Women’s Health Cheat Sheet

Not sure when to get what checked out? Use this chart to make sure you’re up to date with your preventative check-ups.


Despite working in health care and advising patients to get routine screenings and check-ups, 25 percent of nurses are not staying on top of their own health screenings, according to the American Nurses Association’s 2016 Health Risk Appraisal. Reasons for this include feeling overwhelmed, putting the care of patients and family members before themselves, and confusion about what age certain tests are needed.
“Nurses often have the mentality that ‘no news is good news,’ but intellectually we know that’s not true. Many diseases are manageable with early intervention,” says Brenda Murdough, a PACU nurse at Duke University Hospital and a 36-year veteran.
The annual physical under review
In the past, most physicians recommended yearly physical exams, but recently The American Medical Association altered that recommendation. “If you’re a healthy individual, with no health conditions or family history, you can get a physical every two to three years,” advises Toni Melvin, MS, CRRN, NP-C, an Adult Nurse Practitioner for Veterans Affairs. “If you have concerns or any issues, then going yearly is best.”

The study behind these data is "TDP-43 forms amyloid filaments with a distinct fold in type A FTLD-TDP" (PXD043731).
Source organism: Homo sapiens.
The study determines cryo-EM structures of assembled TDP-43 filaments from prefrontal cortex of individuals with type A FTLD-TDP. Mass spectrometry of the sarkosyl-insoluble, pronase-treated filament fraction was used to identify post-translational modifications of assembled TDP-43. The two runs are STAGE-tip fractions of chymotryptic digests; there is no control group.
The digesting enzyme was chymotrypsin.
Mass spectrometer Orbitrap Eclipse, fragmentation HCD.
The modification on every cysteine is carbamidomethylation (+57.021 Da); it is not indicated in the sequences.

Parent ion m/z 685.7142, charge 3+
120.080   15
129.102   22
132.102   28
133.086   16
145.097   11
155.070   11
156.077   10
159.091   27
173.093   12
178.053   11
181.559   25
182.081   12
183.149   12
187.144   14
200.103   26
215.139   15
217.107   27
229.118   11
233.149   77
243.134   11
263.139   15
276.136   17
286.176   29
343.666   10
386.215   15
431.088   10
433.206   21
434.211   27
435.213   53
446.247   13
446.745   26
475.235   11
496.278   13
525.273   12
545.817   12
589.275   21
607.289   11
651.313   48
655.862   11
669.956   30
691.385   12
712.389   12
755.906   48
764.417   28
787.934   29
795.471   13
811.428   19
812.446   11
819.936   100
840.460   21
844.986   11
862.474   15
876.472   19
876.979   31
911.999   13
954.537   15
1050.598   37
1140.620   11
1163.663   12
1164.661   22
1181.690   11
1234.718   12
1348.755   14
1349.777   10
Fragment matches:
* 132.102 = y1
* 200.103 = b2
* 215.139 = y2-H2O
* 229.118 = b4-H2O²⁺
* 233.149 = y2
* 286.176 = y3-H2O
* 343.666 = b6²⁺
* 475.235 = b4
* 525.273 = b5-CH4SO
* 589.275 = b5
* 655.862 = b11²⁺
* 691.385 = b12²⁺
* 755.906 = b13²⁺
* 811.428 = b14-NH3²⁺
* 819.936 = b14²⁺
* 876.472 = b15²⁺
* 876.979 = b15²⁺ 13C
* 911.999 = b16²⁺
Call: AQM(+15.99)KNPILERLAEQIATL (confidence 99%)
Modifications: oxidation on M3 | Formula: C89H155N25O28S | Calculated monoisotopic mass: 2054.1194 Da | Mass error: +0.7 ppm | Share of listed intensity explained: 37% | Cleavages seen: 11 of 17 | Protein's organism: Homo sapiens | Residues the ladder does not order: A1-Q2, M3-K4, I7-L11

Getting specific exams and preventative screenings from specialized providers is crucial to preventing disease and helping nurses to live longer, healthier lives.
A Health Cheat Sheet for Women
Not sure when to get what checked out? Use this chart to make sure you’re up to date with your preventative check-ups. Please check with your provider if you have special health issues to consider.

Download and print this Women’s Health Cheatsheet for easy reference on when women need to get checkups and screenings. 

Screening Type When To Get It Special Considerations
Dental Exam The American Dental Association (ADA) recommends going at least once per year for an exam and cleaning, starting in childhood. The ADA suggests talking to your dentist to determine if you need to go more often.